by Lauren Roget
April 2011

For nearly two months, we had practiced Handel’s Messiah, with its forceful bow strokes and complicated fingerings, in preparation for our Winter Concert. As the fourth winter concert for most of us, it was starting to feel as if the only point of going through the redundant practices was to get the Domino’s pizza Mr. Casey had promised to give us after our concert. Mr. Casey, our Santa-bellied, always-chuckling orchestra teacher, was finishing his last year of teaching; he announced in every class how many days there were until his retirement, punctuating the announcement with a different jig or joke each time. At Forest Park High School, Mr. Casey was one of three teachers in the music program, each one responsible for a different section: choir, band, or orchestra. I was in the top orchestra—the consort orchestra—with maybe twenty-five other talented students. As a group, we didn’t really get along well; Forest Park was an extremely clique-ish, upper-middle class, white-dominated school. Everyone had his or her own groups of friends. All the friends had matching outfits. Half of the students took the orchestra class because it was an easy A, not because they thought the music was beautiful and not because they were decent players. The band and chorus kids were quite the opposite. Band and chorus were two of the tightest families in Forest Park—wherever one band or chorus student was, another one was surely not too far away. Orchestra students were nothing like a family; we were too different from one another and preferred to stay with our own herds of friends outside of class. Most days playing felt mechanical and that feeling radiated off our instruments. There were some days, though, when a few of us would wiggle in our seats, consumed by the music, feeling it flow in and out of every cell our of bodies. Some days. Some of us. Sometimes.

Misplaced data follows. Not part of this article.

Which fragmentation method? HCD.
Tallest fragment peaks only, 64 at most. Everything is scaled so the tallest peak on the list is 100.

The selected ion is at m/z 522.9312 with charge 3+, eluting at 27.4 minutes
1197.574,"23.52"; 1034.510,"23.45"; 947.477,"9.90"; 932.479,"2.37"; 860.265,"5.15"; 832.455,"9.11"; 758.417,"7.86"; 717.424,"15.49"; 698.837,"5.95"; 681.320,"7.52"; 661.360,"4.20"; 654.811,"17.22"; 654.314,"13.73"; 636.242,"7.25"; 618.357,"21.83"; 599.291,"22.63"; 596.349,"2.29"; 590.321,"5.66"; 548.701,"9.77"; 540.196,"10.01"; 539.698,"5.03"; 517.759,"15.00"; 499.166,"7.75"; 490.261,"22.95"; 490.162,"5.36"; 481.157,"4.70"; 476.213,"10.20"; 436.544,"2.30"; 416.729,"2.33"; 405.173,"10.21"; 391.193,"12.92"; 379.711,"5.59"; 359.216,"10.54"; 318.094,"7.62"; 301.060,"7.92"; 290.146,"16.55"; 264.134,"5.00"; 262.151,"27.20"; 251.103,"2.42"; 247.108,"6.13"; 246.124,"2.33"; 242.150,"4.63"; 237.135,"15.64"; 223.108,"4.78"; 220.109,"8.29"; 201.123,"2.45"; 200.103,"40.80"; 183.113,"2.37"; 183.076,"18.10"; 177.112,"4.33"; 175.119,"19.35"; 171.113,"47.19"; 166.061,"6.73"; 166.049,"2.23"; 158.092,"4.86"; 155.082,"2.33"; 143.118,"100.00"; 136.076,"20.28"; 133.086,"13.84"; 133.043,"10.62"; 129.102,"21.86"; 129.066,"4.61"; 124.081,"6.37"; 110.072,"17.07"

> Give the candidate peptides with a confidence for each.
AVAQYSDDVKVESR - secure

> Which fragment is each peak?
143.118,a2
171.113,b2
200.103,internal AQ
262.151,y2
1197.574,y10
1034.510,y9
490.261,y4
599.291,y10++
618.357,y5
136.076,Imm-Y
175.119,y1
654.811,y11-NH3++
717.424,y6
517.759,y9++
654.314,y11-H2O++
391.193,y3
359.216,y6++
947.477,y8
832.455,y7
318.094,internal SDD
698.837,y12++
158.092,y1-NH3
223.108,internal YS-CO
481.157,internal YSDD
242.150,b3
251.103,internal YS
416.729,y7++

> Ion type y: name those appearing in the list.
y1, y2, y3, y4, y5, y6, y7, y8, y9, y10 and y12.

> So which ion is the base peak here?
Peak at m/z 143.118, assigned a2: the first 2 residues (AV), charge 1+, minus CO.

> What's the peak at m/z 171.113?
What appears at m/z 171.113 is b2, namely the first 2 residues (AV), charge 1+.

The week before the concert, Ms. Brittan, the chorus teacher, pulled Mr. Casey aside. Everyone agreed that Ms. Brittan was somebody you just learned to put up with for your own good. Any of the chorus kids would tell you in a heartbeat how strict she was, how she was always right, how her corny dance moves were annoying as hell, how her need to control everything drove everyone batty, and how she would flip out at you at the drop of a hat. Mr. Casey came back into the room, trying to smile away his annoyance with her as he announced Ms. Brittan’s grand idea to have the three music classes join forces. He said that she had heard us playing the “Hallelujah Chorus” and thought it would be wonderful for us to all play together . . . an idea none of us agreed with. We moaned, we groaned, we expressed our genuine sympathy for Mr. Casey himself, and then we played our way through an extra practice under the direction of Ms. Brittan.

That extra practice was the most painful that any of us had ever experienced. Ms. Brittan conducted awkwardly and faster than we were used to with Mr. Casey. The baton flew out of her hand repeatedly, hitting those of us who sat in the front on the head. And then she lost it. She yelled at us that with just one performance we were going to ruin everything she had worked for. Most of the students did not care what she had to say or how she felt. As for me, I was annoyed at the whole situation, and her clumsy conducting and condescending attitude did not help any.